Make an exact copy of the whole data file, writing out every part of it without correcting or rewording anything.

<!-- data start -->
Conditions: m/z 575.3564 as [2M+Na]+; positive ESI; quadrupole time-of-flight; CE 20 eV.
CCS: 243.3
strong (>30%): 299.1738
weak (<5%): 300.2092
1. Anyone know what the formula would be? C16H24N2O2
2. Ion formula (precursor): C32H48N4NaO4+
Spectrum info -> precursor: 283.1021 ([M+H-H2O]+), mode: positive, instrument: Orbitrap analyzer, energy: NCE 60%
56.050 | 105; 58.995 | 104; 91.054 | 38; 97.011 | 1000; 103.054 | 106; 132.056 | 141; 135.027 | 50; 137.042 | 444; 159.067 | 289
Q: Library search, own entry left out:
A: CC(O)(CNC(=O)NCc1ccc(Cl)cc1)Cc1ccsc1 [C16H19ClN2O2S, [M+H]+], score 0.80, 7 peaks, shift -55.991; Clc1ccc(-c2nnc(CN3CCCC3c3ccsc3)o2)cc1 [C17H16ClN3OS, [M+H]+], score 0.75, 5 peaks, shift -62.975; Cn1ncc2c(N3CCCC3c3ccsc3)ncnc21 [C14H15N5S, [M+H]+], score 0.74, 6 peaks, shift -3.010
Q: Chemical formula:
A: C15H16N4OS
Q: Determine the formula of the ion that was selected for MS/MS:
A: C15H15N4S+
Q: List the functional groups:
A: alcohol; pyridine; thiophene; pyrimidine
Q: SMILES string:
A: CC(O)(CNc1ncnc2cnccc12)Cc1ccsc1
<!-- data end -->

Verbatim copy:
Conditions: m/z 575.3564 as [2M+Na]+; positive ESI; quadrupole time-of-flight; CE 20 eV.
CCS: 243.3
strong (>30%): 299.1738
weak (<5%): 300.2092
1. Anyone know what the formula would be? C16H24N2O2
2. Ion formula (precursor): C32H48N4NaO4+
Spectrum info -> precursor: 283.1021 ([M+H-H2O]+), mode: positive, instrument: Orbitrap analyzer, energy: NCE 60%
56.050 | 105; 58.995 | 104; 91.054 | 38; 97.011 | 1000; 103.054 | 106; 132.056 | 141; 135.027 | 50; 137.042 | 444; 159.067 | 289
Q: Library search, own entry left out:
A: CC(O)(CNC(=O)NCc1ccc(Cl)cc1)Cc1ccsc1 [C16H19ClN2O2S, [M+H]+], score 0.80, 7 peaks, shift -55.991; Clc1ccc(-c2nnc(CN3CCCC3c3ccsc3)o2)cc1 [C17H16ClN3OS, [M+H]+], score 0.75, 5 peaks, shift -62.975; Cn1ncc2c(N3CCCC3c3ccsc3)ncnc21 [C14H15N5S, [M+H]+], score 0.74, 6 peaks, shift -3.010
Q: Chemical formula:
A: C15H16N4OS
Q: Determine the formula of the ion that was selected for MS/MS:
A: C15H15N4S+
Q: List the functional groups:
A: alcohol; pyridine; thiophene; pyrimidine
Q: SMILES string:
A: CC(O)(CNc1ncnc2cnccc12)Cc1ccsc1